Daniel Gray can wheel away in triumph, to use one of his favourite bits of footballese. Saturday, 3pm is a beautifully-written book and a worthy addition to your pre-match routine.

Friday, 17 March 2017

Should we have a transfer window for managers?

Aitor Karanka's sacking by by Middlesbrough proves that with ten games to go, just about any club in Premier Lague trouble will now sack their boss in a desperate and the hope ofsome kind of 'new manager bounce'. Even Claudio Ranieri wasn't isolated from the tin-tack. Which just indicates what a dysfunctional industry football is. 

There's a case for having a transfer window (or sacking window?)  for managers. If gaffers could only be sacked in the summer or in January that would surely be better for the long-term future of the game, Under my system they would be allowed to resign at any time they wanted, but that would be a matter for the manager to judge. If the players and fans knew they were stuck with the same boss for the rest of the season then they would have to get behind the man or woman in the dugout.

In their book Why England Lose & Other Curious Football Phenomenon Explained (later re-published as Soccernomicsauthors Simon Kuper and Stefan Szymanski look at the panic-driven nature of most managerial appointments. "The new manager is hired in a mad rush," they write. He is interviewed cursorily and is often under-qualified and appointed because he is available and has achieved good results in the recent past. Above all, "He is chosen not for his managerial skills but because his name, appearance and skills at public relations are expected to impress the club's fans, players and media."

Craig Shakespeare has certainly done well in his first three games as Leicester's manager. He's been appointed for the rest of the season, but it's fair to say the Leicester board have stumbled on a solution rather than having a considered process for Ranieri's succession. Middlesbrough have opted for a similar stop-gap solution, appointing assistant Steve Agnew as caretaker manager.

Sacking a manager late in the season fails just as often as it succeeds. Leicester and Boro have sacked the managers who won the Premier League (Ranieri) and promotion (Karanka) in the previous season, in favour of caretakers who are untried at both management and working the transfer market. There has to be a better way to run an industry.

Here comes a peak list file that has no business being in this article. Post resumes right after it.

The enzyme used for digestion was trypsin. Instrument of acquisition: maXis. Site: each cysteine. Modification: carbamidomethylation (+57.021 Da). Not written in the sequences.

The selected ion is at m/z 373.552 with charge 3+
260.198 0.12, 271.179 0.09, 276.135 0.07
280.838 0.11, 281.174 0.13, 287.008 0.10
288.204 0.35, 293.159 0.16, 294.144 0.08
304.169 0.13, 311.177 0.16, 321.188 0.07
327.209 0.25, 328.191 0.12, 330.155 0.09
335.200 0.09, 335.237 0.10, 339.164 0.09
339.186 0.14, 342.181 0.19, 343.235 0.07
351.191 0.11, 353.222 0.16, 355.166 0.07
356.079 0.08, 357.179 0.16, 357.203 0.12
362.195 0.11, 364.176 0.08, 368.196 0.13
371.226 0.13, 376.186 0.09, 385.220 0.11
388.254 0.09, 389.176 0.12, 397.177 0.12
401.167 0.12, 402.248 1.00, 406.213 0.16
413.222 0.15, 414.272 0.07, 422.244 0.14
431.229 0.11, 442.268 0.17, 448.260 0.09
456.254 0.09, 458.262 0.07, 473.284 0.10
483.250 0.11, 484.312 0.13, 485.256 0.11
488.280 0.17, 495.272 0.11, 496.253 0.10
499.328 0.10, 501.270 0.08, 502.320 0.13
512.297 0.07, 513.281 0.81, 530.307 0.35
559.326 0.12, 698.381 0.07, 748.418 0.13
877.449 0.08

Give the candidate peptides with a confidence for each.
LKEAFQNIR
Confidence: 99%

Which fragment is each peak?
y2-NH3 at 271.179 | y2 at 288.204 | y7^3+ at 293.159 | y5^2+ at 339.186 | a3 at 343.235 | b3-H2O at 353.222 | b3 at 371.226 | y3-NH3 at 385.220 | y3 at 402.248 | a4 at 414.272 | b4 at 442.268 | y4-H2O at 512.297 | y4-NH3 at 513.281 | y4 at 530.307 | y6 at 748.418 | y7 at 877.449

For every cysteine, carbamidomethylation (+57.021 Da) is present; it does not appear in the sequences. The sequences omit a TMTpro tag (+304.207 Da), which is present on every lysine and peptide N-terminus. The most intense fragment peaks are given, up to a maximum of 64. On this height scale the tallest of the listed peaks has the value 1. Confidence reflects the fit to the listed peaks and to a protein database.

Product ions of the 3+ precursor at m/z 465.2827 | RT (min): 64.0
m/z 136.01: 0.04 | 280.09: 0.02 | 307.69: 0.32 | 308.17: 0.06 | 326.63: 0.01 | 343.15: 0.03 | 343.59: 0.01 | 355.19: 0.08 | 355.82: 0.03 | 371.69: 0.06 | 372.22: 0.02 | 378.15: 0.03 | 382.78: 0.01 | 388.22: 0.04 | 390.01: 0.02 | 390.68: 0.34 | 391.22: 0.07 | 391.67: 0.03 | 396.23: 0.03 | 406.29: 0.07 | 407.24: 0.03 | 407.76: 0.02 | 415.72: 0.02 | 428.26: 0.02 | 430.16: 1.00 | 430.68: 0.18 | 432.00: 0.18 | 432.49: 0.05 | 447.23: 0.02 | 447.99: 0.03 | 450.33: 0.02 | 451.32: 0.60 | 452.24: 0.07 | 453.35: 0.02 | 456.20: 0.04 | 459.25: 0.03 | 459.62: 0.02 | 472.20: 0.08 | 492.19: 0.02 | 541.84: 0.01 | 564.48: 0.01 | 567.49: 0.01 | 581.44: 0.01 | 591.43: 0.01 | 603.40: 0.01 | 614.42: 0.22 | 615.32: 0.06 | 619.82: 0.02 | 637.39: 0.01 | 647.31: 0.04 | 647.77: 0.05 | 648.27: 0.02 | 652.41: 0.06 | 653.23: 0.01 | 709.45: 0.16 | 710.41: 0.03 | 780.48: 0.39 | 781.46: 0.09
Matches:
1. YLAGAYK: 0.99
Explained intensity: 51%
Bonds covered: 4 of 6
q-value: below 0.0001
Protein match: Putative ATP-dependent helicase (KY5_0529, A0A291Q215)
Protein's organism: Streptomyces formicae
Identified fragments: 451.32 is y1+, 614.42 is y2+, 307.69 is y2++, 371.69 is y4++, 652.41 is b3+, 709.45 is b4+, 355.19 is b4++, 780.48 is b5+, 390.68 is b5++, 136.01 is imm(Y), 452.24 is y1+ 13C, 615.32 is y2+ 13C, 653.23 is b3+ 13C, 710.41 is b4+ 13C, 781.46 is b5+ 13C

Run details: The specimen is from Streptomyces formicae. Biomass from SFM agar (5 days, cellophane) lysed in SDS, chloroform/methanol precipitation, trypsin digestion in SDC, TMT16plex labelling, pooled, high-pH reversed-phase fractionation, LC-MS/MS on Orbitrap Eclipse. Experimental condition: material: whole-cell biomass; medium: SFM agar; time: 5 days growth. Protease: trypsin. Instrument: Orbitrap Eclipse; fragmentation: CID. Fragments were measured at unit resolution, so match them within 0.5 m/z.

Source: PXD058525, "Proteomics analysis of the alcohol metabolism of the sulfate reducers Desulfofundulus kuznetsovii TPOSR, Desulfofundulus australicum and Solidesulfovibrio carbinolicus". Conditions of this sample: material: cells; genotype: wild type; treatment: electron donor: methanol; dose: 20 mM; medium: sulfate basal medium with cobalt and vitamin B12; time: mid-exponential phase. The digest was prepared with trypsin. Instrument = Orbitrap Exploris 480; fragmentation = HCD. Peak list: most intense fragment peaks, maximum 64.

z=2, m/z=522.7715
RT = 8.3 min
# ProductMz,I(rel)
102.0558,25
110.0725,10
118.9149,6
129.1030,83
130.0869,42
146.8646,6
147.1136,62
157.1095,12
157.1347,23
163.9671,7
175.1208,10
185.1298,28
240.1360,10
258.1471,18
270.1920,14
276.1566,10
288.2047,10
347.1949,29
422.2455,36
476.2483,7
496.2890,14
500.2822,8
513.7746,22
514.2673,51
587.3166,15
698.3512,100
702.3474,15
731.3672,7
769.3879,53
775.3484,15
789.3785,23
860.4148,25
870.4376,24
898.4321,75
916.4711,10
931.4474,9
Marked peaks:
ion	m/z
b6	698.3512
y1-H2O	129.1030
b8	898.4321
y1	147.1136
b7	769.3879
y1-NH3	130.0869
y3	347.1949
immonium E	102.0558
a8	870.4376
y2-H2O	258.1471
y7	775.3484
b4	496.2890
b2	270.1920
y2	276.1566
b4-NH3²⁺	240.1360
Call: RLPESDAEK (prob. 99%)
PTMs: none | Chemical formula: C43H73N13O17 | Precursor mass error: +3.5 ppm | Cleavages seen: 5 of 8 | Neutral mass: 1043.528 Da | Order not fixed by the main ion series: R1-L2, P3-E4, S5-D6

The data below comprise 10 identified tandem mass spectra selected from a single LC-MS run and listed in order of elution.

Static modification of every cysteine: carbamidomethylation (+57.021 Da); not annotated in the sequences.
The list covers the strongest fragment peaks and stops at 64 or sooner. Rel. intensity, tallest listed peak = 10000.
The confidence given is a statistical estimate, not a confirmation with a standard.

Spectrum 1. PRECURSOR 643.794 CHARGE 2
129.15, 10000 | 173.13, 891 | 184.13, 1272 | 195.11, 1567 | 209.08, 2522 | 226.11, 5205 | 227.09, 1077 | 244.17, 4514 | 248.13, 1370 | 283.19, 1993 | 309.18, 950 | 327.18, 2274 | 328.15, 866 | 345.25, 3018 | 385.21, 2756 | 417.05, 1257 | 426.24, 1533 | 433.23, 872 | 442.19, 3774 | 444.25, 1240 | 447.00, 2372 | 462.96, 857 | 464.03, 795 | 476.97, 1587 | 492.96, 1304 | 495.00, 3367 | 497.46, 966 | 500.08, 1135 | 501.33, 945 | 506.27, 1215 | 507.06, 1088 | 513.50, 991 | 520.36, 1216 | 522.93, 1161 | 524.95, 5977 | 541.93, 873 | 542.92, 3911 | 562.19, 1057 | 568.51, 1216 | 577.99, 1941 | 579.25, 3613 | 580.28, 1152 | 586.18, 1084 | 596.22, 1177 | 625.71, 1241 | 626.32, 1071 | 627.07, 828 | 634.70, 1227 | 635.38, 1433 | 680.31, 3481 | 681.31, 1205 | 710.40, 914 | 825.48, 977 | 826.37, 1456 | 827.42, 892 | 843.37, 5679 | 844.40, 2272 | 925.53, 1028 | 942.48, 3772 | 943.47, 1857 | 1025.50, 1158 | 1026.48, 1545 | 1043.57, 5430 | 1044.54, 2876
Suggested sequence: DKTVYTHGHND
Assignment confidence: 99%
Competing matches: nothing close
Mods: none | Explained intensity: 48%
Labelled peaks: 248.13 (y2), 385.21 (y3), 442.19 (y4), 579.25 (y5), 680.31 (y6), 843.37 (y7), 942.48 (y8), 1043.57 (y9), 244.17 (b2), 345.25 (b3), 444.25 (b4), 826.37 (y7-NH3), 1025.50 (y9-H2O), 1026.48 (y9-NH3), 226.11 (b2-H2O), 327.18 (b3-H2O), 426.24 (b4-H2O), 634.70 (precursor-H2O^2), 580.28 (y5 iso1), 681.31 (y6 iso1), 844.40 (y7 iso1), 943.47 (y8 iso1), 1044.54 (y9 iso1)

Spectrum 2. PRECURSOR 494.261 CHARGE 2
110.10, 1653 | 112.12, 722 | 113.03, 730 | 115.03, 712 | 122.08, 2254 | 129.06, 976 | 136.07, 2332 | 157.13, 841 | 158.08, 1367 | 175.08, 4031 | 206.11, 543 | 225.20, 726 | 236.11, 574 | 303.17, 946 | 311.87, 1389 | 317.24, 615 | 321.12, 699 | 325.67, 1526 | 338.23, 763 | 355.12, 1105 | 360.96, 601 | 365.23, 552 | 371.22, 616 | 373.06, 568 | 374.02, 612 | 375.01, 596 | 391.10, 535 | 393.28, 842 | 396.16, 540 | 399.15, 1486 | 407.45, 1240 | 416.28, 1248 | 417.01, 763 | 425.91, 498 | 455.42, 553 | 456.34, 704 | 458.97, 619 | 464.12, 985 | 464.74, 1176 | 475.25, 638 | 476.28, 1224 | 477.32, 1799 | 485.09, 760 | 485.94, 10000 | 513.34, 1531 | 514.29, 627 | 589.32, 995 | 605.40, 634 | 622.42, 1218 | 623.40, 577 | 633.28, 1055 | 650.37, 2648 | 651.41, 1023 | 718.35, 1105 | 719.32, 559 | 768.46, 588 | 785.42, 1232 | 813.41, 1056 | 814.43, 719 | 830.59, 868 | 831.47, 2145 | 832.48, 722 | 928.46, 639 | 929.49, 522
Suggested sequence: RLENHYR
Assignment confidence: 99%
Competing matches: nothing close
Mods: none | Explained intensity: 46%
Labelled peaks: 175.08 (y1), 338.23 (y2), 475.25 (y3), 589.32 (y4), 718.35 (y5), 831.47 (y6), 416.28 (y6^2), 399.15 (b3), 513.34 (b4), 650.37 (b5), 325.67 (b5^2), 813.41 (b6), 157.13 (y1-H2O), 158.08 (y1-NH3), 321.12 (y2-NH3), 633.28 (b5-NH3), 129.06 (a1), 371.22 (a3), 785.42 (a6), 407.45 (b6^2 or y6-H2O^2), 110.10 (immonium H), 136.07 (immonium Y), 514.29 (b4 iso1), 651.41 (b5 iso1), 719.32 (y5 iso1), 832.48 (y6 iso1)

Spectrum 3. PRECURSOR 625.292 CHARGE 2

Monday, 13 March 2017

Niasse, Carroll and Schneiderlin prove there's still value to be had in the transfer window

Clubs desperate to improve had to be creative in the January transfer window. The weekend's standout performances suggest there is still value to be had in the market. Signing an on-loan out-of-favour striker was the route taken by Hull City, and it's paid off in the form of Oumar Niasse, who scored twice against Swansea and has hit four so far for the Tigers. 

Niasse wasn't even given a shirt number at the start of the season, despite being the then third most expensive signing in Everton's history at £13.5 million from Lokomotiv Moscow in January 2016. Niasse was only given 152 minutes of football by Roberto Martinez and new manager Ronald Koeman clearly didn't fancy him either. It's hard to imagine another industry where a £13.5 million investment would be written off so easily. That's been to Hull's benefit though, as the striker has also scored against Man United and Liverpool and looks both angry and grateful to be at a club where he is wanted.

Niasse scored twice against Swansea, who themselves have benefited from a couple of shrewd signings by new manager Paul Clement. Tom Carroll was a promising young English reserve who got the odd Europa League game at Spurs. But given first-team football, he's blossomed into a real attacking threat. He fits well into Swansea's passing style and has also been swinging in delicious crosses for Llorente to head home, such as the brace the Spanish striker scored against Burnley. At 24 Carroll hasn't played enough regular football and Swansea are benefiting from his hunger. Not a bad punt at £4.5 million. 

Clement also made another shrewd signing, bagging left back Martin Olsson, a Swedish international, from Norwich City. Olsson had nine seasons of Premiership experience with Blackburn and Norwich, but seldom made the headlines. Swansea got him for around £4 million and he has added stability to the defence and scored against Burnley a fortnight ago. Not a bad price for a 28-year-old international left back.

One final case for a bargain signing, if you can call a £20m fee rising to  £24 million a bargain, was the performance of Morgan Schneiderlin in Everton's 3-0 win over West Brom. He was essential to Southampton and in 2012-13 made more interceptions in the Premier League than any other player. His old Saints manager Maurico Pochettino made strenuous efforts to sign him for Spurs, before he eventually joined Manchester United for £25 million in 2015. Yet United appeared drunk on midfielders, already having Carrick and signing Fellaini, Schweinsteiger and Pogba to compete with Schneiderlin. 

He got just 11 minutes playing time under Jose Mourinho this season, but is one of those metronome defensive midfielders like N'Golo Kante who help their whole team perform. Everton boss Koeman knew all about him from their season together at Southampton. The French midfielder scored his first goal against West Brom with a skilful jinked finish and was diligent all around the pitch, breaking up moves and instigating counter attacks and is set to be a key man at Goodison. 

There is still value to be had in the market and Hull, Swansea and Everton all appear to have improved their sides through judicious dealing in the notoriously difficult January transfer window.